The device can display different images when illuminated with a different colour light, a property not seen before in a device of this type. Furthermore, when multiple light sources are shone simultaneously, a multi-colour image is projected.
These holographic devices are between 10 and 100 times smaller than just one of the millions of pixels used to produce a colour image on a typical laptop screen, yet they project a complete multi-colour image to the eye. This is possible through plasmonics: the study of how light interacts with metals on the nanoscale, which allows the researchers to go beyond the capability of conventional optical technologies.
“This hologram may find a wide range of applications in the area of displays, optical data storage, and sensors,” said PhD student Calum Williams, a co-author of the paper. “However, scalable approaches are needed to fulfil the potential of this technology.”
Currently, the team is exploring various optical mechanisms involved in the light-matter interaction at nanoscale. The future research will involve the construction of three-dimensional dynamic displays for consumer electronics and the researchers are already looking into tuning these devices for reconfigurable display technologies.
– See more at: http://www.cam.ac.uk/research/news/nanotechnology-used-to-create-next-generation-holograms-for-information-storage#sthash.umQbQBsi.dpuf
By now I’m sure you’ve heard about the discovery of Einstein’s gravitational waves. When Einstein predicted that space-time could be seen as a fabric that bends around heavy gravitation it was a purely theoretical exercise. 100 years later, we’ve finally discovered a way to measure ripples in this ‘fabric’. The measurements were made at LIGO, the Laser Interferometer Gravitational-Wave Observatory by Caltech and MIT.
A seasoned veteran of explaining science to non-scientists, Greene clearly explains how this measurement was made and what it could mean for the future of the scientific study of gravity.
After 340 days on board the International Space Station, astronaut Scott Kelly and cosmonaut Mikhail Kornienko are scheduled to return home March 1. Tuesday’s departure will mark the end of a stint in orbit about twice as long as a typical visit to the space station.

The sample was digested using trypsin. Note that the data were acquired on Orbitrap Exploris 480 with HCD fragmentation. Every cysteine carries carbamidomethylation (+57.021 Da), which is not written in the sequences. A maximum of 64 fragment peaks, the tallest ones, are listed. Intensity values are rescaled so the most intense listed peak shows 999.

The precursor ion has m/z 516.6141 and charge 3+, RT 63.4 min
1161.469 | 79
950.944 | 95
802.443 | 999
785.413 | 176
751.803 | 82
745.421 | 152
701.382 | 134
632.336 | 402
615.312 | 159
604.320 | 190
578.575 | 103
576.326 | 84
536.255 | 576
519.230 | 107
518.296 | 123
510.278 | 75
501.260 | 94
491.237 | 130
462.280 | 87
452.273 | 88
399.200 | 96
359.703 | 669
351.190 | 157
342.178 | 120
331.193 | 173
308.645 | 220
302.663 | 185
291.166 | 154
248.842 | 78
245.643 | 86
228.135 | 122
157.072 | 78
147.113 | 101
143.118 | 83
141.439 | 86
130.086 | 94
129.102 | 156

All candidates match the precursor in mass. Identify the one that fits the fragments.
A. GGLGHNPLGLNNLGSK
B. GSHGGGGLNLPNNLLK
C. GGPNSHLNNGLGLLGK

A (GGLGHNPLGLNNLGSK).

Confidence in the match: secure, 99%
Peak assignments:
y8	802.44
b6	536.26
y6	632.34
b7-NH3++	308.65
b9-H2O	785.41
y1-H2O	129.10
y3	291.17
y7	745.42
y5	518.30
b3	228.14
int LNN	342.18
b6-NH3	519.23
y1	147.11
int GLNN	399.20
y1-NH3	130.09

Kelly and Kornienko left Earth on March 27, 2015, for an expedition designed to study the physical and psychological challenges that future astronauts will have to endure on trips to far-flung locales such as Mars. Back on Earth, Kelly’s identical twin brother, Mark, is serving as an experimental control so researchers can compare how space changes a person with the same genetic makeup.
A year is a long time, but it’s not the longest sojourn to low Earth orbit. That honor goes to cosmonaut Valeri Polyakov, who stayed on space station Mir for nearly 438 days in 1994 and 1995.
No word yet on whether the gorilla suit that Mark recently sent his brother is staying behind.
Researchers have found one of the oldest and most detailed fossils of the central nervous system yet identified, from a crustacean-like animal that lived more than 500 million years ago. The fossil, from southern China, has been so well preserved that individual nerves are visible, the first time this level of detail has been observed in a fossil of this age.
The findings, published in the Proceedings of the National Academy of Sciences, are helping researchers understand how the nervous system of arthropods – creepy crawlies with jointed legs – evolved. Finding any fossilised soft tissue is rare, but this particular find, by researchers in the UK, China and Germany, represents the most detailed example of a preserved nervous system yet discovered.